Tuesday, Jack Ma, co-founder of Alibaba, both celebrates his 55th birthday and steps down from his position as executive chairman of the Chinese e-commerce juggernaut.
Ma and his 17 fellow co-founders started Alibaba out of the small, six-room apartment where he lived with his wife in Hangzhou, China in 1999.
Ma still has the apartment and he recently returned to reminisce. Monday, Alibaba Group tweeted a video of how it all went down.
"I remember exactly the first day we came back, we take all the luggage here, and I told everybody: This is the place we're going to work for a year probably," Ma said in the video.
"We're going to eat here. We're going to sleep here. We're going to work day and night here. We will probably achieve something, or probably, we'll have to go out looking for jobs together."
Ma had the idea to start a tech company after his first trip to the United States in 1995. During the trip, a friend showed him the internet, which he had not encountered before in China.
His first internet search was for "beer," Ma told Charlie Rose in 2015. ("I don't know. It's easy to spell," Ma told Rose.) Ma then searched the word "China," but he said there was "no data about China."
"So I talked to my friend: Why not I make something about China? So we made a small very ugly looking page called 'China.'"
It planted the seed for Alibaba, which started out as an "e-marketplace for information," according to Ma.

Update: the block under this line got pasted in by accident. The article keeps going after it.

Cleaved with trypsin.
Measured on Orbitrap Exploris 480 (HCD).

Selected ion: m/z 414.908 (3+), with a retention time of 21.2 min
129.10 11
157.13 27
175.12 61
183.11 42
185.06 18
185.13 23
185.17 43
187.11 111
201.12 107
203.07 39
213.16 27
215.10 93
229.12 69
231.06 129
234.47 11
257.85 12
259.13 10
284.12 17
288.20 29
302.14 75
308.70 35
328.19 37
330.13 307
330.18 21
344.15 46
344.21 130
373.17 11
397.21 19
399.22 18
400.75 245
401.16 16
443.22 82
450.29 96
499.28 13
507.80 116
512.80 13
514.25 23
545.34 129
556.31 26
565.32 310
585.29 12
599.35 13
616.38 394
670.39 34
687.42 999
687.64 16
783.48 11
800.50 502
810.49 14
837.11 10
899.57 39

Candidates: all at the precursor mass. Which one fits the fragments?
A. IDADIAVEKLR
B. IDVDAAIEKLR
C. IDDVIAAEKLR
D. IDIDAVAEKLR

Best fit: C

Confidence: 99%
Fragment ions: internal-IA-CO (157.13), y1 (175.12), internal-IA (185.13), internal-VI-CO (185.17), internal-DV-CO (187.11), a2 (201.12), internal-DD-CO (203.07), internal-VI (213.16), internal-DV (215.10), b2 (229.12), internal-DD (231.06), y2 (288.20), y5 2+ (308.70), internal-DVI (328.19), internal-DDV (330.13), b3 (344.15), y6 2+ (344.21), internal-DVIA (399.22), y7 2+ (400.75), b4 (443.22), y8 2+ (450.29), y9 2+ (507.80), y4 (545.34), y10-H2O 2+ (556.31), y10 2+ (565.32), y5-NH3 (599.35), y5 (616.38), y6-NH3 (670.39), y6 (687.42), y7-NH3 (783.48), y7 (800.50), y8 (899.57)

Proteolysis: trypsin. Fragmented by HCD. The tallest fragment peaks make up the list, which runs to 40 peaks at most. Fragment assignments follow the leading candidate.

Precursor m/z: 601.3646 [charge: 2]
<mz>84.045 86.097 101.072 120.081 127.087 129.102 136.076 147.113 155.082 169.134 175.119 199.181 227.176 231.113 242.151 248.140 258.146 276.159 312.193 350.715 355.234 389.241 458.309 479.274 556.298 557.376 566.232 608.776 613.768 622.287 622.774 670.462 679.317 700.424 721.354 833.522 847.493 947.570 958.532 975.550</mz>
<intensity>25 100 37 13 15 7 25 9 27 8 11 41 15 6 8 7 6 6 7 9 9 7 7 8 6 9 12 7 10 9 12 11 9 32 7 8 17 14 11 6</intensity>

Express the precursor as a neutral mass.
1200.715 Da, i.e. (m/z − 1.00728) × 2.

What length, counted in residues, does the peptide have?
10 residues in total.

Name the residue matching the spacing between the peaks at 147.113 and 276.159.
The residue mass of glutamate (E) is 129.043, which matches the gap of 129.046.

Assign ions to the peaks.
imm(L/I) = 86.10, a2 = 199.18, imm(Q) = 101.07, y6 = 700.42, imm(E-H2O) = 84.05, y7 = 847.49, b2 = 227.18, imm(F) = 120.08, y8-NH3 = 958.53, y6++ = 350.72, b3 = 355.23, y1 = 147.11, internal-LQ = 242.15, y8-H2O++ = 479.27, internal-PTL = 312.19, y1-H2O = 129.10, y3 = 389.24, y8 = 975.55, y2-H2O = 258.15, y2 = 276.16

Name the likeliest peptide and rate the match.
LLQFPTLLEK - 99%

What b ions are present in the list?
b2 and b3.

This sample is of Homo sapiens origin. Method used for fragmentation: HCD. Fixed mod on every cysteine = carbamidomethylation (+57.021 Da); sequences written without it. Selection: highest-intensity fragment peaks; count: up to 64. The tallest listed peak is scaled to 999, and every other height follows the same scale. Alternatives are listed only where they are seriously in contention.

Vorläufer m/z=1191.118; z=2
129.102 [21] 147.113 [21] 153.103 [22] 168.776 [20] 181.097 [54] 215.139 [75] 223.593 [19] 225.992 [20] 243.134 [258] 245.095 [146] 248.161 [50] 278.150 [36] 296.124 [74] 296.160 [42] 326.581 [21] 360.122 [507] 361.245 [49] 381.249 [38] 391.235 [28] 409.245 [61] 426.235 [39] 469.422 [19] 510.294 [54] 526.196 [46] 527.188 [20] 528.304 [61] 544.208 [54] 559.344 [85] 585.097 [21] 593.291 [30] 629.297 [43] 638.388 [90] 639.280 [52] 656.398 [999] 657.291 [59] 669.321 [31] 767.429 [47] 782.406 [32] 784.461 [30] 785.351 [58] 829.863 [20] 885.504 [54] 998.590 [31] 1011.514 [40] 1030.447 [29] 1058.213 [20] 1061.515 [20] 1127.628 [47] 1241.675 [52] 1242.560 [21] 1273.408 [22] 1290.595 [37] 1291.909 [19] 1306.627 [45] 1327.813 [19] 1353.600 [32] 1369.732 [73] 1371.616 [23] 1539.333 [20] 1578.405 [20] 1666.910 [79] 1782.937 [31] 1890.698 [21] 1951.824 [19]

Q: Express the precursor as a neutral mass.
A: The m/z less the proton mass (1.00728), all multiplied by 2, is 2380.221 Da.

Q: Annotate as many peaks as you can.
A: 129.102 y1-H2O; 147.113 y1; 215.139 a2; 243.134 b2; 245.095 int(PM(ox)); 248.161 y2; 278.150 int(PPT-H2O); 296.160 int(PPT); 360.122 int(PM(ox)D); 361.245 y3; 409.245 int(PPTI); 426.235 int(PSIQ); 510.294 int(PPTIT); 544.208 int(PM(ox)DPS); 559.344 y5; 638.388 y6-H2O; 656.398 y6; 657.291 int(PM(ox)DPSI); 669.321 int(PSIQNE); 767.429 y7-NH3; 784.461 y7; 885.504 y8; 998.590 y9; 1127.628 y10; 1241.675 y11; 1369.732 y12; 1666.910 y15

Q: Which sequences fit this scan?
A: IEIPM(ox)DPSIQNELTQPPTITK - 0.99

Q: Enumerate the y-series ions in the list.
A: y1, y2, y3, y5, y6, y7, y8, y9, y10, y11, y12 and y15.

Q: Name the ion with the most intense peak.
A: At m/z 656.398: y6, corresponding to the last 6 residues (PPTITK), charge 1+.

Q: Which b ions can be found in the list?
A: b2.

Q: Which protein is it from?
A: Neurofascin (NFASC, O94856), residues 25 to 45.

By the time they began working on the company out of the Hangzhou apartment in 1999, Ma and his team had the goal of becoming one of the top 10 websites in the world, he said.
"At that time, we were ranking like 1 [million] or 2 million," Ma said in the Alibaba Group video from the apartment.
Ma had no business or technical experience, and growing the business wasn't always easy. But says Ma in the video, without those "tough days, we can never be [here] today."
Today, Alibaba has a market capitalization of about $456 billion.
Now, as a market leader, Ma says "the thing that I want this company [to] never forget is the dream, because we are at today's size. A lot of companies, I learned why they fail, because they want [the] next quarter. They want revenue. They want profit. They always forget about dreams," he says in the video.
"It's the dreams that keep us working hard. It's the dreams that keep us never afraid of the mistakes, the setbacks we have. I hope 60 years later, 80 years later, people still remember this apartment. We should never lose the dream we had from the ... the apartment."
Many great companies, including Amazon, Apple and Google, also began in garages. And Ma hopes Alibaba never loses sight of its garage culture, regardless of how large it gets. In fact, CNBC reported in 2014 that Ma sends his most-talented employees there to work with the hope that the experience inspires them to create more great products.
"No matter how big Alibaba is, no matter where Alibaba will be, no matter what industry we are in, we always remember this 'Hupan' culture, this garage culture," Ma says in the video.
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